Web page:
Worth it! Los Angeles Winter Trip

Ah, my poor neglected blog! Don’t worry, I’m still around! Like many other bloggers, I’ve caught cant-get-a-post-published-itis. I’m starting a foundation to fight this illness. Together, we can find a cure. Or I could manage my time better, but that would require effort. Unthinkable!

“Los Angeles is completely different city in the summer.” That’s what my (amazing) AirBnB host told me. I wouldn’t know. I visited LA for the first time in third grade on a trip with my mother to see family. While that was during the summer, we didn’t do much sightseeing, and I was too young to remember most of it. The next time I returned would be with my aunt in December of 2014, and I fell in love. Therefore, it’s no surprise that I settled on LA (and San Francisco, but that’s another story for another time) as my winter-break destination. LA as a whole may have a warm weather “vibe” – especially with the palm trees, which by the way, are not native to California – but I think it’s overlooked as a winter-break destination. In fact, it’s kind of my ideal winter oasis: a multi-faceted, unique city with tons of vintage clothes, delicious ice cream, gorgeous parks, and stunning cityscapes – all wrapped up in 60 degree weather.

What can I say? I’m not a fan of the beach. But hiking through mountainous parks, catching a Lyft to a delicious ramen restaurant, and then topping off the night with some roller skating? Or wandering through neighborhoods filled with oddity stores, vintage shops, and vegan ice cream? Sign me up. Moreover, take me back! Please enjoy my top moments and photos in Los Angeles, while I cry over the abundance of schoolwork I already have. If you’re traveling to Los Angeles, hopefully this post can give you some decent, relatively cheap, less-touristy (ish? I’m not a local, obviously) itinerary ideas.

Barnsdall Art Park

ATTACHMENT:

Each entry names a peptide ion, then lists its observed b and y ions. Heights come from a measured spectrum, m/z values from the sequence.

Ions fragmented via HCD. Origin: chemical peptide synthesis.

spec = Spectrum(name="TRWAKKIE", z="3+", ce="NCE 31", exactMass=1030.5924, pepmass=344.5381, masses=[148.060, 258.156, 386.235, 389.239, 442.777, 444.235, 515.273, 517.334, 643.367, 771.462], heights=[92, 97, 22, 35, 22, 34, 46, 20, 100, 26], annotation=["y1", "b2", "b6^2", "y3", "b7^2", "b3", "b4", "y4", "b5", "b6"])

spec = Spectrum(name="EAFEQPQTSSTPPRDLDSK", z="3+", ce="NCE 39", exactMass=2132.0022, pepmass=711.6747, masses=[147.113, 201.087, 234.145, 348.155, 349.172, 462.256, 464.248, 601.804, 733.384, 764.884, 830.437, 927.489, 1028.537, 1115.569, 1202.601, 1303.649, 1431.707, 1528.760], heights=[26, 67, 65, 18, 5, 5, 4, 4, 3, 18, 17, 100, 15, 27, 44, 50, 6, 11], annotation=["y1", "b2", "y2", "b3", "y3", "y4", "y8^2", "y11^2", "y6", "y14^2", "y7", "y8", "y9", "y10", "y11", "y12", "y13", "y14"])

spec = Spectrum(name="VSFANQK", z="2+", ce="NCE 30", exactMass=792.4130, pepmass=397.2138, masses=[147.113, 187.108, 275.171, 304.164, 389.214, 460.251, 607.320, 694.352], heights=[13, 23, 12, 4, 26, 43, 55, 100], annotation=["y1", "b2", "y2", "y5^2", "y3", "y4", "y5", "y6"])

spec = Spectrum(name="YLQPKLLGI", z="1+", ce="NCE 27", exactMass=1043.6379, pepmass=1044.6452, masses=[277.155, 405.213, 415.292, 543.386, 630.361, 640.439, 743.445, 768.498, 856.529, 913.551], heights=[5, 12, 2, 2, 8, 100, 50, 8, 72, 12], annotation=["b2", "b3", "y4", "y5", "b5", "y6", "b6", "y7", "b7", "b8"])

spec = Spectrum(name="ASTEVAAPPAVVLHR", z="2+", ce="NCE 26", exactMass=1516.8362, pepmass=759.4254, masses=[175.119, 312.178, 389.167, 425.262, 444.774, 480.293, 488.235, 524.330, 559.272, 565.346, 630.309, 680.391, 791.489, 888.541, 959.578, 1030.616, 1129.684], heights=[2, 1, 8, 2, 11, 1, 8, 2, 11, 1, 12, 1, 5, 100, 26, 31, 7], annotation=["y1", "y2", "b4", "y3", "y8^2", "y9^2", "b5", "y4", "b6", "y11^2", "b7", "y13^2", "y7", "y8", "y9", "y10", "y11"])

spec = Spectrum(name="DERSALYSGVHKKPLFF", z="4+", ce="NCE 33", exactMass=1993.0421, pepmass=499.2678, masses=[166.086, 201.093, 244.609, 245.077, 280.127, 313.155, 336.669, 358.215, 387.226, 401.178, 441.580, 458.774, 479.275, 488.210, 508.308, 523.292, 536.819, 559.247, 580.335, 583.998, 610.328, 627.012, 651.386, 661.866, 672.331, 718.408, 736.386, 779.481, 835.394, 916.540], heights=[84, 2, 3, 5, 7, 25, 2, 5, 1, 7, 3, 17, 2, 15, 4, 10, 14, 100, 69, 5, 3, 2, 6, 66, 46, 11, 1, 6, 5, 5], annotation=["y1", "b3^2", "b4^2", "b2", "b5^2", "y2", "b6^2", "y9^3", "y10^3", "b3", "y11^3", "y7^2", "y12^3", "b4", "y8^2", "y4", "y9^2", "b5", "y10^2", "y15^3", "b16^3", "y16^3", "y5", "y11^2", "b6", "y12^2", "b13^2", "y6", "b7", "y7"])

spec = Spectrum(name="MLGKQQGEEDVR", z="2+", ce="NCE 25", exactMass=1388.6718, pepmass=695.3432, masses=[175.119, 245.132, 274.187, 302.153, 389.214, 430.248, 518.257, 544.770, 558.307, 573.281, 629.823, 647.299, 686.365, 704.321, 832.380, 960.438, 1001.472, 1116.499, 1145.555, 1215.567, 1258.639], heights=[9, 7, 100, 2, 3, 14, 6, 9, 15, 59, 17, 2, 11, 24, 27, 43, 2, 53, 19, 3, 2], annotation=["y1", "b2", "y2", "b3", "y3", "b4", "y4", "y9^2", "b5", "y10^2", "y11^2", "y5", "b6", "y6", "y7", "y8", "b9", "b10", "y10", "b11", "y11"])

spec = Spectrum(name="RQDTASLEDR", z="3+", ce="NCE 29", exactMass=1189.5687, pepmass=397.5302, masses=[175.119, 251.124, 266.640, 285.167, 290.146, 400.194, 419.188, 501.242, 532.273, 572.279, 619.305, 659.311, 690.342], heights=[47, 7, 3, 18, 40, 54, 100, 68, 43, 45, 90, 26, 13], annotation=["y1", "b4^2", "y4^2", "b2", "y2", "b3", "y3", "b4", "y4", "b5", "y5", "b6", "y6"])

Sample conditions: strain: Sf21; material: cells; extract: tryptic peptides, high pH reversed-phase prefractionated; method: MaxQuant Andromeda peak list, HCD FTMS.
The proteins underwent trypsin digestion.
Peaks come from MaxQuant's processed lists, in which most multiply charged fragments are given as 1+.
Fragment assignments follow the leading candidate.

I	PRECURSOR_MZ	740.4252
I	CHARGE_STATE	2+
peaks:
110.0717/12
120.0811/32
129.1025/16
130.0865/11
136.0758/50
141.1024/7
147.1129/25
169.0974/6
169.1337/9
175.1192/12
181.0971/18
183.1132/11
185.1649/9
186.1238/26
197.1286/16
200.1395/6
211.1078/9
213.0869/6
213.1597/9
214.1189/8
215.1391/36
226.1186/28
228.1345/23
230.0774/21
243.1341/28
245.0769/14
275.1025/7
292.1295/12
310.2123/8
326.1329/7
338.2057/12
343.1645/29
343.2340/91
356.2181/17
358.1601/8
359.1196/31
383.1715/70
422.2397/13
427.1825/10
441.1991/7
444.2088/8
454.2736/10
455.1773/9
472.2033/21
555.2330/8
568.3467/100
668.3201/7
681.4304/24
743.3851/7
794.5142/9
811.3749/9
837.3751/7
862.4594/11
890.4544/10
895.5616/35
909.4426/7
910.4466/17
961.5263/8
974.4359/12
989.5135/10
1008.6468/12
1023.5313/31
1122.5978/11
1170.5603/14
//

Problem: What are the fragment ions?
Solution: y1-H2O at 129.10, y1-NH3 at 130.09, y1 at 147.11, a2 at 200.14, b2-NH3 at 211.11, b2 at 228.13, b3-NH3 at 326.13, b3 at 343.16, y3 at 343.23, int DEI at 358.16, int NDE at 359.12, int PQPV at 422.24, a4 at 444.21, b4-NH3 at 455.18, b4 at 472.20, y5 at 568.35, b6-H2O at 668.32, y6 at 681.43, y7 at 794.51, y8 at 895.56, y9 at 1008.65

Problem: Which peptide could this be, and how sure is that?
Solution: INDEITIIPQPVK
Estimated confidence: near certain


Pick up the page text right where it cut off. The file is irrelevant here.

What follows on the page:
I almost excluded this park from our itinerary because we were running short on daylight. That decision would have robbed me of a wonderful experience. This park is free (well, the outside), the view is beautiful, and the architecture is amazing. Several visitors were laid out on the grass enjoying the gentle breeze, amazing cityscape, and warm sunshine. We followed suit.

Fun fact: Barnsdall Art Park is circled around HollyHock House, which was designed by Frank Lloyd Wright. I’m convinced that you can see Ennis House, which is also designed by Frank Lloyd Wright, from Barnsdall (not in the view pictured). Don’t quote me on that.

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Travel Anxiety – I waited too long

Cover image here (found on Wikipedia)

Hello fellow wannabe full-time travelers, it’s Knurly. Today is a sad story of how I increased my Costa Rica trip’s cost by a hundred dollars, due to an inability to “pull the trigger.” Of course, my new trip time-slot has allowed me to take a Summer II semester course, but that’s not the point of this post. I found an amazing flight from my city to San Jose, round trip for two people, for a total of 730 bucks. However, I waited too long due to some commitment anxiety and I lost my opportunity. In fact, the ticket prices increased so significantly I was sure my trip had been cancelled. Alas, I was able to figure it out. Note: I always figure it out.

Note: I do not watch Riverdale

However, this new cheap flight, which by the way, is costing me about 840 dollars total, has three layovers. Yes, my first trip without any parents will involve a trip with three layovers/change offs, and I’m not even quite sure what an airport gate is, how you find your gate, or even proper airport etiquette. In other words, I’m a mess, please follow my blog. That’s not to mention I’m flying two different airlines: Delta there and Southwest back. It could be worse, and I’m sure seasoned travelers are used to this. I am not.

 

Jean skirt, sneakers, and white ankle socks? Seriously?

Since we’re on the topic of mass anxiety, I am fearful that I am embarking on a cookie-cutter trip. It’s so hard looking at these amazing experiences that other travelers have, because it makes me question if I’m really getting my money’s worth. However, I have restrictions that some other do not have. For example, it’s too expensive for me to rent a car because I’m (not even) 21. Also, this is be my first trip without family. There’s always been another adult around, and they’ve planned the trip. I can rely on them. However, I planned this trip all by myself. I’m the adult now. And regardless of how the trip goes, I’ll learn and get better at planning as time goes on. Besides, seasoned travelers make mistakes. too

We can file this post under several categories: first world problems, overgrown young adult realizes they have to be mature now, and overcoming anxiety. Anyway, there’s a lesson to be learned here: PULL THE TRIGGER – after you plan everything out of course. I can fully understand some of you may have trouble parting with your hard-earned money. In fact, that’s what prevented me from booking my flight to begin with. Your bank account can be replenished, but you can’t enjoy a trip you never went on. That’s what I have to keep telling myself.

-Knurly